This vignette provides an introduction to the
netjack package and overviews common data input and analysis pipelines. For a tutorial about creating custom network functions and network statistics see the "Custom Functions in
Samples of registered networks, or networks that consist of the same node set, are increasing common in a variety of scientific fields. The
netjack package implements an framework to let researchers quickly manipulate and analyze large samples of registered networks, as well as develop custom functionality that builds on the existing
In this vignette, we go over the following procedures:
netjack is built around a series of S4 classes that represent different levels of network manipulation, and functions that act on each level of network manipulation. This section describes these classes and functions at a summary level.
The most basic data object is the
Net object. This represents a single network, along with node level variables, such as partition assignments.
NetSample object represents a collection of
Net objects, along with network level variables. For example, if each network in the sample represents a single individual's functional brain network, a network level variable could be the diagnostic status of each individual.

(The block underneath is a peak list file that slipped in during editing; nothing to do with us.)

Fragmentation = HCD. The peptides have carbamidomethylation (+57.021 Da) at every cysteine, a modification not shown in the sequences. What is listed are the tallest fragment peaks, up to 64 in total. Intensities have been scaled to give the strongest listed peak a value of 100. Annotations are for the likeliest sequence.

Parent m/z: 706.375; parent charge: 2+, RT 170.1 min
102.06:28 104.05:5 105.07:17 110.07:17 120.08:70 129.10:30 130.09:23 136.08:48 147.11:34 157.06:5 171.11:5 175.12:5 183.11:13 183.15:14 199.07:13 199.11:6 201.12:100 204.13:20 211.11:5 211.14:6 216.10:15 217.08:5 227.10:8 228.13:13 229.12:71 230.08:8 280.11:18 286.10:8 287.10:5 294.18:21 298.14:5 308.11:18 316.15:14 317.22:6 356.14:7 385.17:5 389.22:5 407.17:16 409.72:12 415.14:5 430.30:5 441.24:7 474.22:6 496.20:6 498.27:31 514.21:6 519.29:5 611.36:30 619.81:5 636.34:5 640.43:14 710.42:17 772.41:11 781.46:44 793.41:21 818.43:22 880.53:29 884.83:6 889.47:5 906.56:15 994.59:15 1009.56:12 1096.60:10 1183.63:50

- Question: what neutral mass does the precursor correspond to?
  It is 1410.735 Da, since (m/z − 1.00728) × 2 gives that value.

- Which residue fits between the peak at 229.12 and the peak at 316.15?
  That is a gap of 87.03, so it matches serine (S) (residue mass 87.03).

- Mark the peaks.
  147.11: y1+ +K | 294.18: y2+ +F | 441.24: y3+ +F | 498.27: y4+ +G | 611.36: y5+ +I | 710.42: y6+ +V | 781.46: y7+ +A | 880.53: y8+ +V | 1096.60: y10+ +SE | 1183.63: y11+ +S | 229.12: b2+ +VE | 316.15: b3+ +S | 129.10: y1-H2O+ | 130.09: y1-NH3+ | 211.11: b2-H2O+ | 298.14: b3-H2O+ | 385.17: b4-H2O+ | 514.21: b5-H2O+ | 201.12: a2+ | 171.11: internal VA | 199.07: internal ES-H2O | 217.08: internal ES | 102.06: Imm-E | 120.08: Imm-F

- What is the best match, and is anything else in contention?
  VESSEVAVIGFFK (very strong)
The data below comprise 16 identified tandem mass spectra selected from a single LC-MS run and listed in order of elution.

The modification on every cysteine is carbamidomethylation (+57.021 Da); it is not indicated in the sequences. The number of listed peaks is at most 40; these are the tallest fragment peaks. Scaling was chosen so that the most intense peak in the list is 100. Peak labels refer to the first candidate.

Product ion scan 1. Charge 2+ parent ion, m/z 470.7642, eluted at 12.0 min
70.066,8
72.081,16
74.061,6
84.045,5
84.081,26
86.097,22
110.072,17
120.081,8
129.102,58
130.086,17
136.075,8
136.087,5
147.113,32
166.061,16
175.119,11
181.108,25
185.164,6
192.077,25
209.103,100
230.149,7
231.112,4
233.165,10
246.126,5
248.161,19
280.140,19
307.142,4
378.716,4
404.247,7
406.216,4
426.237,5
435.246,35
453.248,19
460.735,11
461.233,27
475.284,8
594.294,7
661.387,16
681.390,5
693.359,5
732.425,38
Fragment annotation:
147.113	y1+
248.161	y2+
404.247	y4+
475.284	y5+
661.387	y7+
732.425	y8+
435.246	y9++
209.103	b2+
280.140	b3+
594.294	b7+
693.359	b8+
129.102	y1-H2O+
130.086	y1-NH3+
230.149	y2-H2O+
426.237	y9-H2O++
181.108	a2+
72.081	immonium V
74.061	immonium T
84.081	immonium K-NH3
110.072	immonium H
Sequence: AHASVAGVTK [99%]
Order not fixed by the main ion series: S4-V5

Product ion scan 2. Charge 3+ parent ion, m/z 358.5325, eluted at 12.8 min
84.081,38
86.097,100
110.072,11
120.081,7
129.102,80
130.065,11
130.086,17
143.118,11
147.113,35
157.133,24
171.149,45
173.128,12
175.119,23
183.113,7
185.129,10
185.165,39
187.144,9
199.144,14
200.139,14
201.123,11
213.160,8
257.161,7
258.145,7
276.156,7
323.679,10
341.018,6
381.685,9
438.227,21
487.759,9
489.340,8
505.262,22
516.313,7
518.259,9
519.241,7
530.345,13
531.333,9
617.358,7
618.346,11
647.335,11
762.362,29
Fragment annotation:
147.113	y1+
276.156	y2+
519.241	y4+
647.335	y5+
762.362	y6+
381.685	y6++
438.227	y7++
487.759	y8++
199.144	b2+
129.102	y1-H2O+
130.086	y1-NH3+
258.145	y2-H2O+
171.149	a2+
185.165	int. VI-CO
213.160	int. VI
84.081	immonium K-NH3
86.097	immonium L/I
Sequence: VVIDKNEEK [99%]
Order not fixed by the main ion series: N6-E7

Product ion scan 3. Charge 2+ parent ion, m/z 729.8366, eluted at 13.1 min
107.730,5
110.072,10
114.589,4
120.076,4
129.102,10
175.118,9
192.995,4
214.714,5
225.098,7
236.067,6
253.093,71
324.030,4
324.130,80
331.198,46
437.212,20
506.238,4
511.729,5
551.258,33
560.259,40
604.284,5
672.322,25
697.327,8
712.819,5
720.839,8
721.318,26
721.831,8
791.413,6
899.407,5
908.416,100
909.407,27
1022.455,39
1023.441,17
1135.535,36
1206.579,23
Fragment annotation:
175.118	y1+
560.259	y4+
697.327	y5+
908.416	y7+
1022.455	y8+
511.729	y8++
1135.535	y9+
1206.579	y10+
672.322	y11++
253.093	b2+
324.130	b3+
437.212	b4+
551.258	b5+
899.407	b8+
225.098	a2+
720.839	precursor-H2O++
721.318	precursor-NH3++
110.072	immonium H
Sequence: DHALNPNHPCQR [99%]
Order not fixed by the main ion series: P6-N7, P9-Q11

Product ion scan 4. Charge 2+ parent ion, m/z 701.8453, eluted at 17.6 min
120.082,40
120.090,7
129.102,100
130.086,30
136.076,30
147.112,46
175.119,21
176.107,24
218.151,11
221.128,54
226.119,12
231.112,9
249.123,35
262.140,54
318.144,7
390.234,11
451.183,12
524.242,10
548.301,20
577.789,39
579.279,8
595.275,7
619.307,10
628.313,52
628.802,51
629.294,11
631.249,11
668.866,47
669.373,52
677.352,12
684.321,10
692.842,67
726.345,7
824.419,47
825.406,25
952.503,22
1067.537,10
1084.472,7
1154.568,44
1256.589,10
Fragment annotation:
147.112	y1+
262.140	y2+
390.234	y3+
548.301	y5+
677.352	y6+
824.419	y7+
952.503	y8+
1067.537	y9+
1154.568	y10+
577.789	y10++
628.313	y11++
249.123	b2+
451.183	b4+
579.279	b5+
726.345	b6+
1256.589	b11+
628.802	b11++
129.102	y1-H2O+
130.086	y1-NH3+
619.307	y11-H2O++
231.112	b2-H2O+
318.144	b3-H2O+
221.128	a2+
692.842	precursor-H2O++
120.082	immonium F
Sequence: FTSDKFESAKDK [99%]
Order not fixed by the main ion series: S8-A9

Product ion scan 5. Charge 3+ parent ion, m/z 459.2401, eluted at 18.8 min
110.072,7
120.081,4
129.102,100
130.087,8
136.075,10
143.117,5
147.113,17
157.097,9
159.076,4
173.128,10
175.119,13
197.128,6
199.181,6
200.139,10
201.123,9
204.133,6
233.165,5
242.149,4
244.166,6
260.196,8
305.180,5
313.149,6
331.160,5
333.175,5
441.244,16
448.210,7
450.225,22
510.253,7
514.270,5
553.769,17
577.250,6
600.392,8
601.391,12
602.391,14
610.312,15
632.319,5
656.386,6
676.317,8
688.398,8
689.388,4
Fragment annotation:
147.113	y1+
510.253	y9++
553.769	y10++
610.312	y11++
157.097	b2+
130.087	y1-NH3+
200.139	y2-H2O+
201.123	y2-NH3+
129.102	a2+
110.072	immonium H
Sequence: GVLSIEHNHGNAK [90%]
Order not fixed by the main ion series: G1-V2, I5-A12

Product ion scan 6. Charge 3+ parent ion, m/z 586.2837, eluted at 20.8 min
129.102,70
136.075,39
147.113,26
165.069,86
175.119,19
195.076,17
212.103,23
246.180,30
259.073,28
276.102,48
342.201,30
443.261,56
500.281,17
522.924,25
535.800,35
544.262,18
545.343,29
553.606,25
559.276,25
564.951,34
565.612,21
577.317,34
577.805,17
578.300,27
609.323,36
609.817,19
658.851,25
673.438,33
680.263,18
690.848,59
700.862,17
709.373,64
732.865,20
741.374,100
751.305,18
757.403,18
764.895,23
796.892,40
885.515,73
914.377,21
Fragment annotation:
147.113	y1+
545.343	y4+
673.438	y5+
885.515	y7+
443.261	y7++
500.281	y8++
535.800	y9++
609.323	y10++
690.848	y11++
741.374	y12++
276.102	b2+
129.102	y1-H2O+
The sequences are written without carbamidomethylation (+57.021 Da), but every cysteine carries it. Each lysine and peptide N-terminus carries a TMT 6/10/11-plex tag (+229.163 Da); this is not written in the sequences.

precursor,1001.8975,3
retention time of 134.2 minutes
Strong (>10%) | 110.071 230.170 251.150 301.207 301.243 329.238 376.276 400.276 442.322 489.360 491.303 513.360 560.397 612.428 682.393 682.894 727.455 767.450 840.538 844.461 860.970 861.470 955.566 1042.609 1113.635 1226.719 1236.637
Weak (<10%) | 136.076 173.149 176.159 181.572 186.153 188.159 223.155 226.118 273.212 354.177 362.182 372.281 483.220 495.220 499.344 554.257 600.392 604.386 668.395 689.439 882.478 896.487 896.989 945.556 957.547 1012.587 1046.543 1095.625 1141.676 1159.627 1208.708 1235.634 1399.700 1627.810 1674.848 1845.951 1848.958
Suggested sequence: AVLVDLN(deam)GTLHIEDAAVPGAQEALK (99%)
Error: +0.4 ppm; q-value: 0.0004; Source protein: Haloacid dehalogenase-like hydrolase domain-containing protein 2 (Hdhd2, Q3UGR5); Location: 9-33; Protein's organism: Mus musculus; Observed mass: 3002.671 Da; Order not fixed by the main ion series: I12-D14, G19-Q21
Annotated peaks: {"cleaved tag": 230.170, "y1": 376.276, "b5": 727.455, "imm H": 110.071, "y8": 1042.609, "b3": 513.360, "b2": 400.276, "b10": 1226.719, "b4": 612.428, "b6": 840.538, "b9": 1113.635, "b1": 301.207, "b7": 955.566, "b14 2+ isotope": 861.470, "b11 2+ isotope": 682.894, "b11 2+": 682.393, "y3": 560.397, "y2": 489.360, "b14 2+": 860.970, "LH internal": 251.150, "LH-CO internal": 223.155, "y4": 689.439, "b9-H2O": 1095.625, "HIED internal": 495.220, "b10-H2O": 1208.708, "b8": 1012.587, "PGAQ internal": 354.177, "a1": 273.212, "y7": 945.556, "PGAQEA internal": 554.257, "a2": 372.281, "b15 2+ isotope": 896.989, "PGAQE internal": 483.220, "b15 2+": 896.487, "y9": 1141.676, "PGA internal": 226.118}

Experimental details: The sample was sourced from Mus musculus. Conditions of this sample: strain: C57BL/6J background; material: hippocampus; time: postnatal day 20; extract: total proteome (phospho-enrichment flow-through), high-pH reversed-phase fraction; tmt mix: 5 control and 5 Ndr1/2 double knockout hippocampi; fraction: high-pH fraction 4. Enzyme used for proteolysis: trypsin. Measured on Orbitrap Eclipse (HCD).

NetSample objects are representations of raw data. To work with these data objects, the
net_apply function can be used to apply a network manipulation function. This class of functions take a single network, and perform a series of manipulations on the network, returning the manipulated networks. As an example the
node_jackknife() function applied to a
Net object returns a set of
Net objects corresponding to the original network with each node removed in turn.
To represent the output of a
net_apply, the S4 classes
NetSampleSet are used. These classes represent both the original
NetSample, as well as the product of the
One common procedure that network analysis uses is the calculation of various network statistics. In
netjack network statistic functions can be used via the
net_stat_apply function to quickly be calculated for both
NetSampleSet objects. The output of a
net_stat_apply is a
netjack implements several statistical testing procedures that are described below. Additionally, to extract a
data.frame of the calculated network statistics from a
to_data_frame() can be used.
To illustrate the various features of
netjack, two simulated datasets are provided, GroupA and GroupB. Networks can be loaded into the
netjack framework from adjacency matrices, either as single Net objects, or more commonly as one NetSample object.
library(netjack) data("GroupA") Subject1 <- as_Net(GroupA[], "Subject1") show(Subject1)
Node Variables can be assigned during construction as a named list:
Subject2 <- as_Net(GroupA[], "Subject1", node.variables = list(community = c(rep(1,10), rep(2,10)))) show(Subject2)